We also went for an easy run, scouting out the course and figuring out the flow of transition from swimming to biking, and biking to running. This time, we got through security and they let us on the course. Earlier, they said they were protecting it for the athletes. We are the athletes. They also said it was blocked off because the elite (pro) competitors were using the course. The segment we were on was not even part of the elite course. Other than those slight mishaps, it was all good. To complete the training for the day, we had a team swim in the reservoir. I really focused on my technique during the swim, trying to emulate the better swimmers around me. I really felt an improvement, although my left arm was hurting after. The last 200m of the swim was kind of unclear. The course was not laid out properly. To make things worse, it was full of weeds (in that section only) and was extremely murky. It was so dark, that if you stood on the top step to climb out of the reservoir, with your foot just barely under the surface of the water, you could not see it at all. The muddy water was so thick, you could not see your hand right in front of your face. If any water gets in your mouth, don't swallow.

After the swim, I happened to see Paula Findlay (and I got a picture!) and someone who looked an awful lot like Alistair Brownlee. Paula is Canada's top female triathlete, currently number 1 in the world (although she's #3 in ITU Series points this year). Alistair and his younger brother Jonathan, from Great Britain, are currently ranked numbers 1 and 2 in the world. They have been crushing the series this year, and are the favourites for the race this weekend. Both Paula and the Brownlee (if it even was one of them) were running, as I was walking back to the hotel.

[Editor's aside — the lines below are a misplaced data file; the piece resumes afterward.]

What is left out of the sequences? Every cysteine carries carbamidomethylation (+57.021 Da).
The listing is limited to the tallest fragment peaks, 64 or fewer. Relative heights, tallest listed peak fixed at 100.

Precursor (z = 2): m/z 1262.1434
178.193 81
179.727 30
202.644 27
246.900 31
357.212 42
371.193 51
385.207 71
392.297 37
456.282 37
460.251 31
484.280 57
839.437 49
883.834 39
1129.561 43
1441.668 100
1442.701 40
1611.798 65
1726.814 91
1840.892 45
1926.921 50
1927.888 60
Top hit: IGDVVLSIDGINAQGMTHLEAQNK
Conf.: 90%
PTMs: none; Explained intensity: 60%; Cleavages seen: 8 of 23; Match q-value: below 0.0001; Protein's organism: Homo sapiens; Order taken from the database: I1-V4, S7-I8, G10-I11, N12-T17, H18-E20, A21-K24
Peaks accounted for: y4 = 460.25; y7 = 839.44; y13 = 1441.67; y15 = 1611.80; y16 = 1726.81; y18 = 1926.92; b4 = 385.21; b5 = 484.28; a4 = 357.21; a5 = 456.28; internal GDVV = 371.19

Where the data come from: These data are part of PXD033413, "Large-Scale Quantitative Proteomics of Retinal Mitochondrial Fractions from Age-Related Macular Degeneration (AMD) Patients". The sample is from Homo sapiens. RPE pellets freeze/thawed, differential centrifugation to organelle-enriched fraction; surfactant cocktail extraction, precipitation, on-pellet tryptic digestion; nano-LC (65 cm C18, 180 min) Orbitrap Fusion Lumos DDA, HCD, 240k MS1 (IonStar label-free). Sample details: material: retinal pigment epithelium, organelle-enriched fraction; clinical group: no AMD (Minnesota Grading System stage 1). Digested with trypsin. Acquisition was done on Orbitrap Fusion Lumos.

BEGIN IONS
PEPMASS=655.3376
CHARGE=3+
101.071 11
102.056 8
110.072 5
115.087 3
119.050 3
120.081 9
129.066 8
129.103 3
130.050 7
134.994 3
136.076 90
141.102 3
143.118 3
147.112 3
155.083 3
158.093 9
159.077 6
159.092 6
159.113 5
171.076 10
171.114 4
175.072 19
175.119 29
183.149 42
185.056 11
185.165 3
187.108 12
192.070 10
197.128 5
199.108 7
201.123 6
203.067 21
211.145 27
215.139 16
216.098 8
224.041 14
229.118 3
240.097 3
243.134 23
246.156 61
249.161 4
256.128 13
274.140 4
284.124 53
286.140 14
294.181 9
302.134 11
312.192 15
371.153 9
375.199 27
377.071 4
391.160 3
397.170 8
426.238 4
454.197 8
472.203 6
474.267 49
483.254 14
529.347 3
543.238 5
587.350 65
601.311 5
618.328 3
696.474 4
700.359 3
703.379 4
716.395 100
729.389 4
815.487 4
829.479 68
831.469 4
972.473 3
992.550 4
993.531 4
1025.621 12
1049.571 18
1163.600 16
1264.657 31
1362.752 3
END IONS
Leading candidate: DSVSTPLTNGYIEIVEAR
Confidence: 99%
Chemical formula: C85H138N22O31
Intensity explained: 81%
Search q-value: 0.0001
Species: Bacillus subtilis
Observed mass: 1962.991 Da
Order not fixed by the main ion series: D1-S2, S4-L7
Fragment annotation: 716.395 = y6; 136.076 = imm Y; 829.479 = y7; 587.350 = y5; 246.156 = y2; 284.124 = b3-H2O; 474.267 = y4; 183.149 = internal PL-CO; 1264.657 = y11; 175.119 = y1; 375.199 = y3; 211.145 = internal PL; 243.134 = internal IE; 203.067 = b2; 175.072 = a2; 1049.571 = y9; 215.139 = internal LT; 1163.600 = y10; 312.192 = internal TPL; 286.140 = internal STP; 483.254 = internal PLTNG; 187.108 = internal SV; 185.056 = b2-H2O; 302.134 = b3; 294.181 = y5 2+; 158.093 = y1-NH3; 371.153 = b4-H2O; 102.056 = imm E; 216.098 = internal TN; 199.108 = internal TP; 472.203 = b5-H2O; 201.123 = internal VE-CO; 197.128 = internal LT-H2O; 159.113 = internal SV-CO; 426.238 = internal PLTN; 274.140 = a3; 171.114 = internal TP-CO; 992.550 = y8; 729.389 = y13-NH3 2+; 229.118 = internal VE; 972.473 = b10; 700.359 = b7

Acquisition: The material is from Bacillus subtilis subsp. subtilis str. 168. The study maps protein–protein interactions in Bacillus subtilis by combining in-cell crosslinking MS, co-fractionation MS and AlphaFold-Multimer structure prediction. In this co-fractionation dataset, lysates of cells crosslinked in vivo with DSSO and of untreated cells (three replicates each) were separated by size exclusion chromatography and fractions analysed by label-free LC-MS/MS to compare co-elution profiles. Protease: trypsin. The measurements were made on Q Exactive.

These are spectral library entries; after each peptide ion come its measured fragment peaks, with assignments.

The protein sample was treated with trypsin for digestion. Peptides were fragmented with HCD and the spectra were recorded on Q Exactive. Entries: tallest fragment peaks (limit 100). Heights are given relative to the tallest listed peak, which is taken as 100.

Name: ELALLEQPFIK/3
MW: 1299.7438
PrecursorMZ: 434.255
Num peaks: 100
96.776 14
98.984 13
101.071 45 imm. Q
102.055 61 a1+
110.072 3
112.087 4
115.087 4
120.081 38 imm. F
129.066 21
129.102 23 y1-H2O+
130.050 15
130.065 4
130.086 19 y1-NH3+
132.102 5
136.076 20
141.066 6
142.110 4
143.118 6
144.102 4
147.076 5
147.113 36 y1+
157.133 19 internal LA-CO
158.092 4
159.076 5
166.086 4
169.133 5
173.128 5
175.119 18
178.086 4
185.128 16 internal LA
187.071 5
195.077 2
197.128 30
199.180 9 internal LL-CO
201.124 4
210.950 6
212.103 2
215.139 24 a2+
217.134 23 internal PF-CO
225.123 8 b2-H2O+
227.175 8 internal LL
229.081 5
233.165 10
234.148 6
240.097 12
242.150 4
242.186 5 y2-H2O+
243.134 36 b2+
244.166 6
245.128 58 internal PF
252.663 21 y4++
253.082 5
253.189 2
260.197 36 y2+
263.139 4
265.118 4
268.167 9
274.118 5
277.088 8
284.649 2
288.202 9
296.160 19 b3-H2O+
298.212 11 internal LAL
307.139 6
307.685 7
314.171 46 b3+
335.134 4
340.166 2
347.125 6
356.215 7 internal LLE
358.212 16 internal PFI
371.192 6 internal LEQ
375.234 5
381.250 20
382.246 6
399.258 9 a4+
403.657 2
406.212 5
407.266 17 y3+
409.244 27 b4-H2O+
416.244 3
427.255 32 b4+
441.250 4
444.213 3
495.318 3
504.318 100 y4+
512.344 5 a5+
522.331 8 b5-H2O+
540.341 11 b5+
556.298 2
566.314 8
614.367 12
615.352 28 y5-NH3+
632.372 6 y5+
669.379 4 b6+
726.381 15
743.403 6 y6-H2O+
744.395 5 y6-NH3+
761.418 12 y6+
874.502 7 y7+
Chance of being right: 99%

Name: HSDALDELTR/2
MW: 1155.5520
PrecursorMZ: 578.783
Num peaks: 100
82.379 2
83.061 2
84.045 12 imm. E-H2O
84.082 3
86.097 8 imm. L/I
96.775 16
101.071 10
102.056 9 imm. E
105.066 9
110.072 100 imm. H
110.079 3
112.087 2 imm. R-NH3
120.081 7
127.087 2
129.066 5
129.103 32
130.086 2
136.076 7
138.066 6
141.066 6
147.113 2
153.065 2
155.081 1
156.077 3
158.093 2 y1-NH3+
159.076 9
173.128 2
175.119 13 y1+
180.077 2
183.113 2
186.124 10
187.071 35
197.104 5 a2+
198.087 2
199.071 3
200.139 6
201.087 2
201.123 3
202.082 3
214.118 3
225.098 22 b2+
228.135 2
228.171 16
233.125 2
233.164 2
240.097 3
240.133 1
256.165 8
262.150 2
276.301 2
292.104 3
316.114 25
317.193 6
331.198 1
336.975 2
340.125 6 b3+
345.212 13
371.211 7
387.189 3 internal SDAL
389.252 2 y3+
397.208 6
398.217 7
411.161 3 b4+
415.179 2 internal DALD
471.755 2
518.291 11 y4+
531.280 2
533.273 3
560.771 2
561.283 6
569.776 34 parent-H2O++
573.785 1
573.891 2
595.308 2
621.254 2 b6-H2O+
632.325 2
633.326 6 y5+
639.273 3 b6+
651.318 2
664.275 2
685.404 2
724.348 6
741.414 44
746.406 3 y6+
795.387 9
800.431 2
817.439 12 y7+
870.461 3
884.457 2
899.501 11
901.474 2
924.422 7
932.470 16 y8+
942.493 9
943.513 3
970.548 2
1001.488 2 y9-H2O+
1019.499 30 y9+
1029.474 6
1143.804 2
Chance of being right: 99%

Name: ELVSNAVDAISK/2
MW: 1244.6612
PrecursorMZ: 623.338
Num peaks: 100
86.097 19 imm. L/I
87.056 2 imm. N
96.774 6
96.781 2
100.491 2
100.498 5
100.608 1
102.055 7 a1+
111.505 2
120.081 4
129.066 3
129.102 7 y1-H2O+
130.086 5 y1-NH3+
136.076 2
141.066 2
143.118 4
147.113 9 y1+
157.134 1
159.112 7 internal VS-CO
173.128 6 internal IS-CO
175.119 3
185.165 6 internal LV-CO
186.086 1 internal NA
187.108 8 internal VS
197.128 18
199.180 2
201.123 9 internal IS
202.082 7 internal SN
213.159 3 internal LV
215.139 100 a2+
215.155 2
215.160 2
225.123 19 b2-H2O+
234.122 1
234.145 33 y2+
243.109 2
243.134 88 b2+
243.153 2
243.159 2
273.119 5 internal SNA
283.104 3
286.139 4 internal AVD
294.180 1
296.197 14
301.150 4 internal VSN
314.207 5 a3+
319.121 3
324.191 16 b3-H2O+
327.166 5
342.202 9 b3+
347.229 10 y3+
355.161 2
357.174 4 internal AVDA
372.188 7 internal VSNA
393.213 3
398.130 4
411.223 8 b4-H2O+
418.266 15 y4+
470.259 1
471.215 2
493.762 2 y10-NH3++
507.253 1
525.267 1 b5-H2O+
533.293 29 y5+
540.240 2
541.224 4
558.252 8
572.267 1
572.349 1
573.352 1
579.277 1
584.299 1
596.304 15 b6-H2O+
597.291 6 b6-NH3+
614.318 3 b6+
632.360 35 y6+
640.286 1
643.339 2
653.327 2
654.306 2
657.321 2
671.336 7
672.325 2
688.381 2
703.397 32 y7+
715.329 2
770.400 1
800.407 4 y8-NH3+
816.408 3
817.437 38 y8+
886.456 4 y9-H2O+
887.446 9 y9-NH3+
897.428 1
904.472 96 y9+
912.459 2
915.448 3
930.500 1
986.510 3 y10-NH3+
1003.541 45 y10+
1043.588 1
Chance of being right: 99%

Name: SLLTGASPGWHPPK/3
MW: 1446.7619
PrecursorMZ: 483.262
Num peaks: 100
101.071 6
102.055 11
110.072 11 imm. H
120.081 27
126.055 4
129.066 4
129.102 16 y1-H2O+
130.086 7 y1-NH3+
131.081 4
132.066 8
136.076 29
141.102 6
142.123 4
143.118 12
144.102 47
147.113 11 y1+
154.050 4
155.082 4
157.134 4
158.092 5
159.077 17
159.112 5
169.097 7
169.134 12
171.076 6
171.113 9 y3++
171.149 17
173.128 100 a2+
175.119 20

After lunch, we had a meet'n'greet with the entire age group team. I had though there were a lot of riders out there today, but Team Canada filled an entire banquet hall. There are hundreds of us, and this team is apparently much smaller than previous years. The food sucked, we took a good team picture (after all, I was in it), and boarded the bus for the Opening Ceremonies. After a long bus ride (it was only 4 miles, but it took forever due to traffic) we got there. All the other teams were there with their cheerers (eg my parents and brother). We were all given small Canadian flags, and a few pins were passed out. I was given a massive 6-foot flag to carry (yeah!). We marched through the streets of Beijing (specifically the suburb of Chamgping) waving at all the people lining the streets. Cars on the road were locked bumper to bumper. Some seemed thrilled to be locked in a traffic jam next to a parade (they waved, smiles, and took pictures). Others looked like they just wanted to get home, but most smiled at us waving at them. It was a blast representing Team Canada, but that was just the beginning.